The lasting prestige of twentieth-century Russian poetry flows from those poets who endured the Stalin years with honour and integrity. Poets are thought to have performed hidden acts of heroism when they took the simple risk of composing verse. Some famous images of the 1930s come from these poems, including the woman who whispers with blue lips in ‘Requiem’ by Anna Akhmatova (1889–1966). She described the internal exile of Osip Mandelshtam (1891–1938) as a time when fear and the muse stood guard. His poems, and the memoirs of his widow, Nadezhda Mandelshtam, made him the emblematic poet of Russia’s modern time of troubles.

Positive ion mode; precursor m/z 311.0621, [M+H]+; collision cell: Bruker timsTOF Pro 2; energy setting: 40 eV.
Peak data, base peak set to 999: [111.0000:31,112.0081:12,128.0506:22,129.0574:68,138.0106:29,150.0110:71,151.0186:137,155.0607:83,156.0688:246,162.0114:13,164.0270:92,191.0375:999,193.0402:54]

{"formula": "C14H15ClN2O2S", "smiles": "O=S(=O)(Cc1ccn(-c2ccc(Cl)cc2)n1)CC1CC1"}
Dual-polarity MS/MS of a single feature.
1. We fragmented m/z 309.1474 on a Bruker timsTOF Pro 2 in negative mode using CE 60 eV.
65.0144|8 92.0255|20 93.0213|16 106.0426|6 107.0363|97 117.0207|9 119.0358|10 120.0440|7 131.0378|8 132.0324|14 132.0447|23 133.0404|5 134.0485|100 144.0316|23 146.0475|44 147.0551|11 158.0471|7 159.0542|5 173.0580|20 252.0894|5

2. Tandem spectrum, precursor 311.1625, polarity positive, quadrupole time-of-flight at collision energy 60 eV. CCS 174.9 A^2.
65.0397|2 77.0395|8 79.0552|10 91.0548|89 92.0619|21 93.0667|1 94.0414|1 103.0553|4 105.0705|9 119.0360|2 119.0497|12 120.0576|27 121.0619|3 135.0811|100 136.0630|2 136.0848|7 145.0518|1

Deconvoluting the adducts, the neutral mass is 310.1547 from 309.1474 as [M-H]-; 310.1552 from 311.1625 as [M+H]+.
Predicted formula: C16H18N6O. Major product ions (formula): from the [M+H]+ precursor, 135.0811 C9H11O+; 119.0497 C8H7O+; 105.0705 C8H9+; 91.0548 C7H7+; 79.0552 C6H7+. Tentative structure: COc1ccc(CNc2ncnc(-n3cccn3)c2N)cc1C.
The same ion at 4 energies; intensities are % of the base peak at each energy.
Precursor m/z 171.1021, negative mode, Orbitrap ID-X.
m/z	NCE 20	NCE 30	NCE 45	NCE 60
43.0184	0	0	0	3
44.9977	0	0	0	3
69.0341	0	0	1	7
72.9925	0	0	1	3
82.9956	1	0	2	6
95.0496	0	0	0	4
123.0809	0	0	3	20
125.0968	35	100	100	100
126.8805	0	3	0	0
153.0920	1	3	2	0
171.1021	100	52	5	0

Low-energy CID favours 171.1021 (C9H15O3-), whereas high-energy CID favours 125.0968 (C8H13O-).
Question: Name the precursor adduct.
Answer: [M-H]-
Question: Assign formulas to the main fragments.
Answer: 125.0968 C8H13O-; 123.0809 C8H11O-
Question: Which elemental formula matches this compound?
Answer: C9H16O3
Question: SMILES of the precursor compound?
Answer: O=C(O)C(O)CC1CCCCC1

Life for Russia’s poets was more complex than these dramatic images suggest. The dangerous 1930s were also an era for cultural negotiation and the sheer work of imagining a readership. Both efforts continued as the Soviet Union evolved, and as it collapsed in the 1980s. The flourishing of post-Soviet poetry merits separate treatment, but most contemporary poets came of age in the late Soviet period, so it makes sense to see these decades as a strangely unified epoch, with several persistent features. Indeed the late Mikhail Gasparov argued that rhythmic innovations and the presence of semantic aureoles for metrical patterns are surprisingly constant across the many decades.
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